My podcast guest introduced me to a new line of thinking — an approach to innovation I had not previously been exposed to and for that I’m thankful. As a student of approaches for innovation – how ideas are conceived and turned into valuable products and services – I now have another tool in my innovation toolbox, and you will too after hearing Scott Bowden share how innovations throughout history can provide modern ideas and help solve problems we face today.
After spending nearly 20 years at IBM, Scott Bowden is now traveling the globe to investigate and share how historic innovations provide lessons for the modern-day innovation practitioners – you and me.
Scott shares several examples of historic innovations and I hope you find them as interesting as I did.
Here is a summary of the topics discussed and a link to the interview:
- [2:10] History can be a great tool in solving day-to-day problems encountered in innovation.
- [2:44] Three different ways of solving innovation problems are: (1) using mimicry for incremental improvements, (2) finding aha moments that lead to breakthroughs, and (3) applying analogies from other disciplines or fields of study. Historical innovation is a use of the third approach – applying analogies. Exploring examples is a good way to think about historical innovation. Six examples follow.
- [5:38] Example 1 – James Watt was a struggling engineer trying to create a more efficient steam engine to pump water out of the coal mines in England. While taking a walk, the idea of a new condenser model came to him, which became successful and launched the Industrial Revolution. The innovation tool is to step outside of your normal routine and give your brain an opportunity to think about the problem differently.
- [6:50] Example 2 – Massada is an ancient fortress in the desert region of Israel built on a high plateau with an elevation of about 1300 feet. The innovation was how they engineered a water collection and delivery system. Part of the system involves servants who would lift the water from cisterns to the higher levels of the fortress where it was needed. It is an example of how a manual step may be used, at least temporarily, to solve a technical challenge.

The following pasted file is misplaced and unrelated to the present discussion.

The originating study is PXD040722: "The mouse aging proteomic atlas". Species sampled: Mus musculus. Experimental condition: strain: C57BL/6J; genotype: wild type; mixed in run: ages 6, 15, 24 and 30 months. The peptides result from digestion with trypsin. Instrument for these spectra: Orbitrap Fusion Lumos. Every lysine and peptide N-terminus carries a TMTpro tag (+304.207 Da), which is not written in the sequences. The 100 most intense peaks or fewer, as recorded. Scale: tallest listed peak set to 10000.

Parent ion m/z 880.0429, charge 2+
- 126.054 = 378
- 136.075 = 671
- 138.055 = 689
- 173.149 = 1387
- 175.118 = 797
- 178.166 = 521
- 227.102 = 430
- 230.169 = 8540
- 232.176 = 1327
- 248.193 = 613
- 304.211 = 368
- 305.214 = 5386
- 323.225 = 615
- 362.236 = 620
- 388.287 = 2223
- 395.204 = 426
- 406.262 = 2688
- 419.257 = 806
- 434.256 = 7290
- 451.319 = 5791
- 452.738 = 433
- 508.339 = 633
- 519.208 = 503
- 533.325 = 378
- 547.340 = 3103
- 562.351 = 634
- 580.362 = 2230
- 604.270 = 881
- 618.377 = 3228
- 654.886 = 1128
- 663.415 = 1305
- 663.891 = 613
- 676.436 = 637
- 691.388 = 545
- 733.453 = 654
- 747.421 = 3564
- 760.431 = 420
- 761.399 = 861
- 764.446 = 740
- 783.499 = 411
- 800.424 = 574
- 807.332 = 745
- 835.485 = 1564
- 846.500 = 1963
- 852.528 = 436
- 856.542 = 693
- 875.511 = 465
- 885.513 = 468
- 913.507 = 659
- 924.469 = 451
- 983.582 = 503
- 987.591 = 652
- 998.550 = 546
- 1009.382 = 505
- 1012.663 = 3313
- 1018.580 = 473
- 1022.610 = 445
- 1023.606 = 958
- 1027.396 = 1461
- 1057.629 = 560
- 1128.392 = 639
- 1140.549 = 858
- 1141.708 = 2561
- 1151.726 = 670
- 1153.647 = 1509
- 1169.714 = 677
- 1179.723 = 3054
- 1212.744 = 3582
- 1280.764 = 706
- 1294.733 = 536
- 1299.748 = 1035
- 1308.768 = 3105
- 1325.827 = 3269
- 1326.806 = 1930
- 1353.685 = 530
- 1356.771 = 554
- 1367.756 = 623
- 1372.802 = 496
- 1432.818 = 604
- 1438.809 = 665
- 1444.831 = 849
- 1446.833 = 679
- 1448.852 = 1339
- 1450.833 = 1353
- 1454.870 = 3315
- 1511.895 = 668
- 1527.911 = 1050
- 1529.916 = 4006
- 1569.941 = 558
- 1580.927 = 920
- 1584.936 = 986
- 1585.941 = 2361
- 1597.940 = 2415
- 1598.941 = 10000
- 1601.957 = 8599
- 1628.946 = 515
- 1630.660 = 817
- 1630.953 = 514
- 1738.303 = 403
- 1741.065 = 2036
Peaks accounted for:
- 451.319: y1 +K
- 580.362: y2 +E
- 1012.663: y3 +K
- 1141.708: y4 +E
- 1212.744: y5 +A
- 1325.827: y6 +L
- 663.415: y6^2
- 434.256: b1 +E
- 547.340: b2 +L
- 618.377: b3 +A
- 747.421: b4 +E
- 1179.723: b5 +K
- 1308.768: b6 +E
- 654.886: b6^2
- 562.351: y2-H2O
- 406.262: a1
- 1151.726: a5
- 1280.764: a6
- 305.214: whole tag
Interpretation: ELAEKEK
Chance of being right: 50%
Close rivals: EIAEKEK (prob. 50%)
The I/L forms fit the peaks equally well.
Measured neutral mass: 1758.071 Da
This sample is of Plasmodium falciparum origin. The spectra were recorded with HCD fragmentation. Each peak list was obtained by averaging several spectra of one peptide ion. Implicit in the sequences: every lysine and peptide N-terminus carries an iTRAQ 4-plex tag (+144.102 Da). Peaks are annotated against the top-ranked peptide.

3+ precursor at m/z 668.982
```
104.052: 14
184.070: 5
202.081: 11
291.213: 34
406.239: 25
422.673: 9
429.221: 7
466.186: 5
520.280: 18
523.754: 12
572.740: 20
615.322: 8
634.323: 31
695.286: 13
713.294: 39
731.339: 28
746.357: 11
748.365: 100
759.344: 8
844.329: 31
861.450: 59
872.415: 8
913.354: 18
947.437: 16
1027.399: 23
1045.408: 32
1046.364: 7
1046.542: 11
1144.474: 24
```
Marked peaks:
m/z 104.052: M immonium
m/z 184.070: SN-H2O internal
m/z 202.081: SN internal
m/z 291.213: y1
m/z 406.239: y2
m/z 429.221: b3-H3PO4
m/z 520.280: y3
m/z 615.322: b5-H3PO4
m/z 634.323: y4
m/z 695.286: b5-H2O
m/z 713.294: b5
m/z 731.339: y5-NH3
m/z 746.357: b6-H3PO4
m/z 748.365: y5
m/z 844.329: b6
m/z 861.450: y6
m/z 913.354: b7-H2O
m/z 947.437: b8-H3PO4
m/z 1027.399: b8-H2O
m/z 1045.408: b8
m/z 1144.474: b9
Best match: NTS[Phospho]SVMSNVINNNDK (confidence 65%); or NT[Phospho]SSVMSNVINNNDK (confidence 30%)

- [10:04] Example 3 – Medinas consist of tight alleyways and random walkways laid out in a maze-like manner. They are common in Morocco and seen in Indiana Jones and James Bond movies. They served as a security feature of a city. If an enemy was able to breach the walls of the city they would find it difficult to navigate through the Medina, giving an advantage to the residences. A modern implementation of this idea could be seen in computer security that organizes information in a Medina-manner so if the firewall was breached, it would still be difficult to find meaningful information.
- [14:30] Example 4 – The Inca Civilization was an empire in South America that existed around the 1400s. One of the most famous sites is Machu Picchu, set high in the Andes Mountains in Peru. It is a rock Citadel with incredible rock drop-offs on three sides. It may have been constructed as a university to aid them in the future expansion of the civilization into the unknown jungle. If so, it would be an example of taking smaller known steps that help to construct a path to something that is unknown.
- [19:14] Example 5 – The Inca Moray is a site of agriculture terraces used for seed research. Each terrace is about 8 feet tall with only three or four steps from one terrace to the next. Because the steps are so tall, they are difficult to walk up and down but they are spaced in a manner that makes them easier to run up and down. The innovation analogy is to consider how speeding up or slowing down a step or set of activities can impact the solution.
- [22:36] Example 5 – Leonardo da Vinci carried a sketchbook that he sketched observations in during his normal daily activities. The innovation analogy is to carry a journal to capture ideas and insights as they come to you. You will likely not remember the ideas later and should capture them at the time you think of them.
- [27:30] Example 6 — Los Alamos, New Mexico was home to the Manhattan Project that developed the first nuclear weapon. To keep the capability that was being created a secret, the information was compartmentalized and teams set up as stovepipes, purposely preventing sharing of information between teams. What they discovered was the need for scientists to see all the information and integrate what was being learned. Faster progress was made through collaboration. The same is true for innovation today.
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Chad McAllister, PhD. is a product innovation guide, innovation management educator, and recovering engineer. He leads Product Innovation Educators, which trains product managers to create products customers love. He also hosts The Everyday Innovator weekly podcast, sharing knowledge from innovation thought leaders and practitioners. Follow @ChadMcAllister